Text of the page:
Listen to the story.
LISA MULLINS: I'm Lisa Mullins, and this is The World. Look at the balance sheets of many banks in Southeast Asia, and you're going to find that the ink is the same color it is in many US banks: red. Asian banks that lent to property speculators are in particular trouble. But one bank in Cambodia has lent most of its money to a different type of borrower. The Acleda Bank has become rich by lending to the poor. Its so-called micro-loans average just $500. From Phnom Penh, David Hecht tells us about what's become Cambodia's largest bank.
DAVID HECHT: The background music, the polished stone lobby of Acleda Bank's corporate headquarters and its six-story high atrium belie the humble beginnings of what was once a non-profit NGO. The building is just two years old, says the bank's CEO In Channy, and already it's too small.
IN CHANNY: In fact, because of the growth, Acleda Bank is now looking for another new office to accommodate 300 to 400 extra employees.
HECHT: On average, the bank has doubled in size every year since it transformed from an NGO in 2003, with current growth slowed to around 30 percent ï¿½ still remarkable considering the sorry state of southeast Asia's economies. Acleda now has customers from all income brackets, but the poor continue to make up the lion's share.
CHANNY: All customers are important ï¿½ micro, small, medium, and large. We don't discriminate customer who used to obtain loan when we were NGO. When we got license as a bank they became a customer of the bank. We grow together.
HECHT: In Channy has also grown. As a boy, he was a cow herder under the Khmer Rouge. He later fled to a refugee camp, studied business management and when peace came, he eaded NGO to assist displaced people. He realized that what they needed to take up their professions again as farmers, craftsmen, and petty traders was a little cash. The emblem of his micro-finance NGO was the mythical ï¿½hongï¿½ bird, which according to legend, saved people from drowning. Now, it is the emblem emblazoned in gold on Acleda Bank. But Acleda saves people at a price ï¿½ its interest rates are exorbitant by Western standards. Deung Tarni and her daughter own a little general store along the river in Phnom Penh. To increase their stock, they took a loan with an interest rate of 3 percent a month ï¿½ that's 36 percent a year. And rates of some micro-loans run as high as 60, 70, even 100 percent a year.
DEUNG TAMI: Sometimes it's hard to pay the bank each month and still make a living ï¿½ but we always do it. It's very important to keep one's promise.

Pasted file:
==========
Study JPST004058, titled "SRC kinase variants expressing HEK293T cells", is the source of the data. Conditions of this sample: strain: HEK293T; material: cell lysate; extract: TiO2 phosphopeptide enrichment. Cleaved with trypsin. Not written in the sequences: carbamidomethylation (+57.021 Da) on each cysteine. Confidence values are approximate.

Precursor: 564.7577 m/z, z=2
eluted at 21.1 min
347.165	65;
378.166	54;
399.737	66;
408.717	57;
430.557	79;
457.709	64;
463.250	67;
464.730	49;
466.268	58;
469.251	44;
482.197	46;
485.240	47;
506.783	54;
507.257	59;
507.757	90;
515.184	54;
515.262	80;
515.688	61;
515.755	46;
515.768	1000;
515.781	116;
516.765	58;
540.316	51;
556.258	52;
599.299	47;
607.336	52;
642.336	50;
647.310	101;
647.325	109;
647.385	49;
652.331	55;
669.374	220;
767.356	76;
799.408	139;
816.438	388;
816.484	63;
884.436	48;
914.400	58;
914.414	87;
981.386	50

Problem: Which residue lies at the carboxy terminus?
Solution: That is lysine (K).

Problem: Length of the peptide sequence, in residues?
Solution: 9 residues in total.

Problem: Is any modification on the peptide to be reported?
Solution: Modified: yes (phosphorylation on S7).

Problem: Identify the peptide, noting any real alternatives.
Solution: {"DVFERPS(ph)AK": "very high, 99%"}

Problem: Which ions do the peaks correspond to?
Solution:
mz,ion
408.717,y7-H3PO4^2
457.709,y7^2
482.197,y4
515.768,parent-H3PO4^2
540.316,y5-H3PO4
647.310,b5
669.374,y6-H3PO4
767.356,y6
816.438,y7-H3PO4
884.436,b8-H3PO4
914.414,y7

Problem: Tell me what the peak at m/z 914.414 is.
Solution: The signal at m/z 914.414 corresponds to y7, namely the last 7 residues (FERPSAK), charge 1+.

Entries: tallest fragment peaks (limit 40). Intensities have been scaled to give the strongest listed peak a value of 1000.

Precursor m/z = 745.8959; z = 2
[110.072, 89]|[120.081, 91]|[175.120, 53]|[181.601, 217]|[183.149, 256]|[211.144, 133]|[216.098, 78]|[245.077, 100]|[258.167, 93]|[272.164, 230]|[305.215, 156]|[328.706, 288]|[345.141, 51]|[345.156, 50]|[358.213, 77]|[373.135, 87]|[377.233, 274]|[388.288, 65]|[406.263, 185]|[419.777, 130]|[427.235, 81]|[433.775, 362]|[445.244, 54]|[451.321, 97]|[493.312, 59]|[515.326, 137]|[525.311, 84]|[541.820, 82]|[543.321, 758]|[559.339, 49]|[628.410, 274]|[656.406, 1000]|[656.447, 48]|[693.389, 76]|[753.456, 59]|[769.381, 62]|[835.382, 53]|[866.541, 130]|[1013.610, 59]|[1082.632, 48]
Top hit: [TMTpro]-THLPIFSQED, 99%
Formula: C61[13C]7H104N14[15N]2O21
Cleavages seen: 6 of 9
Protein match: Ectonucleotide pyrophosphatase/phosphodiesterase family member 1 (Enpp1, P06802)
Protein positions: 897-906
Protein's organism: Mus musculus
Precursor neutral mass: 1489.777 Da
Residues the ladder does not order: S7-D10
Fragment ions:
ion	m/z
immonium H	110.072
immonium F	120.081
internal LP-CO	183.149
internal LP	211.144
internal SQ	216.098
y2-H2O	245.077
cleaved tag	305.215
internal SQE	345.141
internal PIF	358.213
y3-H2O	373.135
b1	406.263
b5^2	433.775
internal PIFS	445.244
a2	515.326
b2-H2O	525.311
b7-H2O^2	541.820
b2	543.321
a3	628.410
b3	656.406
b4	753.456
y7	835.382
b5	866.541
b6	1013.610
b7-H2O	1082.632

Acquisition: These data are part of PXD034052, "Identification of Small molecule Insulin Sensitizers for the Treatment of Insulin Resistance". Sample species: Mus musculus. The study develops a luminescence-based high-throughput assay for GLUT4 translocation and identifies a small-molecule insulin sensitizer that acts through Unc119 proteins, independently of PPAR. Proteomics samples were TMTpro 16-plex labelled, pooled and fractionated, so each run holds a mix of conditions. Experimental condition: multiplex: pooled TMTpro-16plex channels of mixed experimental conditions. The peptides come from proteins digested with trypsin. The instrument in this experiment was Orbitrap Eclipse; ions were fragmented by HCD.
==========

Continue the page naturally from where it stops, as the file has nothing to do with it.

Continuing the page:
HECHT: There are people who are disgusted by a bank that profits off the poor.
WOMAN: It's not a good idea. It's not fair!
HECHT: This woman did not want to give her name. Her middle-class family owns farmland that peasants rent out with money borrowed from Acleda. She explains that when the price of crops is low or the harvest is poor, the farmers have huge problems to repay. Cambodia's leader Hun Sen once accused Acleda of taking advantage of the poor and threatened to close it down. But administrative costs for micro loans are inherently high and the loans are risky as many poor borrowers have no collateral. The World Bank's private finance arm, The International Finance Corporation, which has a 12 percent share in Acleda, sees high interest rates for the poor as unavoidable. A World Bank representative in Cambodia, Tim Conway, says subsidizing the loans, simply doesn't work.
TIM CONWAY: The trouble is that when it becomes subsidized, it becomes seen either as a gift and repayment rates go much, much lower than they are with commercial operations. The other point is that it becomes a target for political patronage. It gets directed to people with influence, not necessarily the people who will make the best use of the money.
HECHT: And Acleda tends to lend money to people who provide basic provisions rather than to people who speculate in areas like real estate, which is why Conway thinks it may weather the global economic crisis better than other banks.
CONWAY: I think Acleda is probably better positioned than some of the commercial non-microfinance commercial organizations that have been lending a portion of their money to speculative, often property sector uses. I think at the moment we feel that Acleda will be stronger than the average.
HECHT: One customer that has grown with Acleda is Hey Sepana and her husband, Sren Scrouen. They were retail sellers of propane gas for cooking but now sell wholesale. They're on their fourth loan, but the first that's not micro-finance. It's a small business loan for $4,000 that has an annual interest rate of just 24 percent. As a fully-fledged bank, Acleda also offers them 24-hour customer service and a Visa debit card. And much of the money Acleda uses to lend out now comes from deposits by people who had borrowed from the bank and need a place to park their profits. For The World, I'm David Hecht in Phnom Penh, Cambodia.